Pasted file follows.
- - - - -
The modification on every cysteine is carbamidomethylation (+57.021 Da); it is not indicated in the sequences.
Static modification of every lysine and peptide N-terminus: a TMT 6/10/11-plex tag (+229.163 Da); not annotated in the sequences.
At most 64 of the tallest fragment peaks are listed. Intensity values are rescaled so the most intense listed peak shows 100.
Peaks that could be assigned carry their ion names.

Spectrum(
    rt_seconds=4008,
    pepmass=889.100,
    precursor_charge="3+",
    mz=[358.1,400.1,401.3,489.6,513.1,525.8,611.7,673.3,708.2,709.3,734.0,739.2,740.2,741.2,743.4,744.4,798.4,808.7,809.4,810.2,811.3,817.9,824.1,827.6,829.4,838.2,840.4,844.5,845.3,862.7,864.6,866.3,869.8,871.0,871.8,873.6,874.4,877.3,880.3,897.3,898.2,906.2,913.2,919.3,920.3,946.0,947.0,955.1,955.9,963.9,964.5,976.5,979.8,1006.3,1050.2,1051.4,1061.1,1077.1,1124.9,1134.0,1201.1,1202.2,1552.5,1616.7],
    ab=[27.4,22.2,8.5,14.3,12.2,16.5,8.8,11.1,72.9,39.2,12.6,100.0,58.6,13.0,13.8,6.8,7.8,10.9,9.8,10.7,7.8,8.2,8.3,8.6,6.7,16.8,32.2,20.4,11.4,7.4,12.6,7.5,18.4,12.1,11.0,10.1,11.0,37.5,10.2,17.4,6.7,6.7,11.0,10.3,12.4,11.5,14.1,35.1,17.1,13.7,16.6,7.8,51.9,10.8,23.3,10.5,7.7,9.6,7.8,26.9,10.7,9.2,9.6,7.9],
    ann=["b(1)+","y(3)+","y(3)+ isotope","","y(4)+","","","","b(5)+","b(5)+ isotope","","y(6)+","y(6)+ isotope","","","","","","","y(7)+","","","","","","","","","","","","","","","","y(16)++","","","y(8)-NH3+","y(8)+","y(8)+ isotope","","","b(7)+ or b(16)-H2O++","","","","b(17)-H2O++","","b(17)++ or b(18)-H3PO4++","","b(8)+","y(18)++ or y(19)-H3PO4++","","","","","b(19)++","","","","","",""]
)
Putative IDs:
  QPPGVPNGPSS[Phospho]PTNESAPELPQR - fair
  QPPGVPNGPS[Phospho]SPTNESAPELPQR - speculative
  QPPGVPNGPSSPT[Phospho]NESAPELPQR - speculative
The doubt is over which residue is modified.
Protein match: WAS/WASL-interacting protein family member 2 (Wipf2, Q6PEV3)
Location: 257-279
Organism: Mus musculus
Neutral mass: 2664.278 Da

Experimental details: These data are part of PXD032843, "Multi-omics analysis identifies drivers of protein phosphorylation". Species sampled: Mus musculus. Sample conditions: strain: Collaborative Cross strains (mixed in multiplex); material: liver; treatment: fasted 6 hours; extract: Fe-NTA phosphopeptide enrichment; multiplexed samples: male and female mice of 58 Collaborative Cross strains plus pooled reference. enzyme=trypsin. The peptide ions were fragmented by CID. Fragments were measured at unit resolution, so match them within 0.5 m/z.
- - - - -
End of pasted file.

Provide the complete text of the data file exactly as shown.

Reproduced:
The modification on every cysteine is carbamidomethylation (+57.021 Da); it is not indicated in the sequences.
Static modification of every lysine and peptide N-terminus: a TMT 6/10/11-plex tag (+229.163 Da); not annotated in the sequences.
At most 64 of the tallest fragment peaks are listed. Intensity values are rescaled so the most intense listed peak shows 100.
Peaks that could be assigned carry their ion names.

Spectrum(
    rt_seconds=4008,
    pepmass=889.100,
    precursor_charge="3+",
    mz=[358.1,400.1,401.3,489.6,513.1,525.8,611.7,673.3,708.2,709.3,734.0,739.2,740.2,741.2,743.4,744.4,798.4,808.7,809.4,810.2,811.3,817.9,824.1,827.6,829.4,838.2,840.4,844.5,845.3,862.7,864.6,866.3,869.8,871.0,871.8,873.6,874.4,877.3,880.3,897.3,898.2,906.2,913.2,919.3,920.3,946.0,947.0,955.1,955.9,963.9,964.5,976.5,979.8,1006.3,1050.2,1051.4,1061.1,1077.1,1124.9,1134.0,1201.1,1202.2,1552.5,1616.7],
    ab=[27.4,22.2,8.5,14.3,12.2,16.5,8.8,11.1,72.9,39.2,12.6,100.0,58.6,13.0,13.8,6.8,7.8,10.9,9.8,10.7,7.8,8.2,8.3,8.6,6.7,16.8,32.2,20.4,11.4,7.4,12.6,7.5,18.4,12.1,11.0,10.1,11.0,37.5,10.2,17.4,6.7,6.7,11.0,10.3,12.4,11.5,14.1,35.1,17.1,13.7,16.6,7.8,51.9,10.8,23.3,10.5,7.7,9.6,7.8,26.9,10.7,9.2,9.6,7.9],
    ann=["b(1)+","y(3)+","y(3)+ isotope","","y(4)+","","","","b(5)+","b(5)+ isotope","","y(6)+","y(6)+ isotope","","","","","","","y(7)+","","","","","","","","","","","","","","","","y(16)++","","","y(8)-NH3+","y(8)+","y(8)+ isotope","","","b(7)+ or b(16)-H2O++","","","","b(17)-H2O++","","b(17)++ or b(18)-H3PO4++","","b(8)+","y(18)++ or y(19)-H3PO4++","","","","","b(19)++","","","","","",""]
)
Putative IDs:
  QPPGVPNGPSS[Phospho]PTNESAPELPQR - fair
  QPPGVPNGPS[Phospho]SPTNESAPELPQR - speculative
  QPPGVPNGPSSPT[Phospho]NESAPELPQR - speculative
The doubt is over which residue is modified.
Protein match: WAS/WASL-interacting protein family member 2 (Wipf2, Q6PEV3)
Location: 257-279
Organism: Mus musculus
Neutral mass: 2664.278 Da

Experimental details: These data are part of PXD032843, "Multi-omics analysis identifies drivers of protein phosphorylation". Species sampled: Mus musculus. Sample conditions: strain: Collaborative Cross strains (mixed in multiplex); material: liver; treatment: fasted 6 hours; extract: Fe-NTA phosphopeptide enrichment; multiplexed samples: male and female mice of 58 Collaborative Cross strains plus pooled reference. enzyme=trypsin. The peptide ions were fragmented by CID. Fragments were measured at unit resolution, so match them within 0.5 m/z.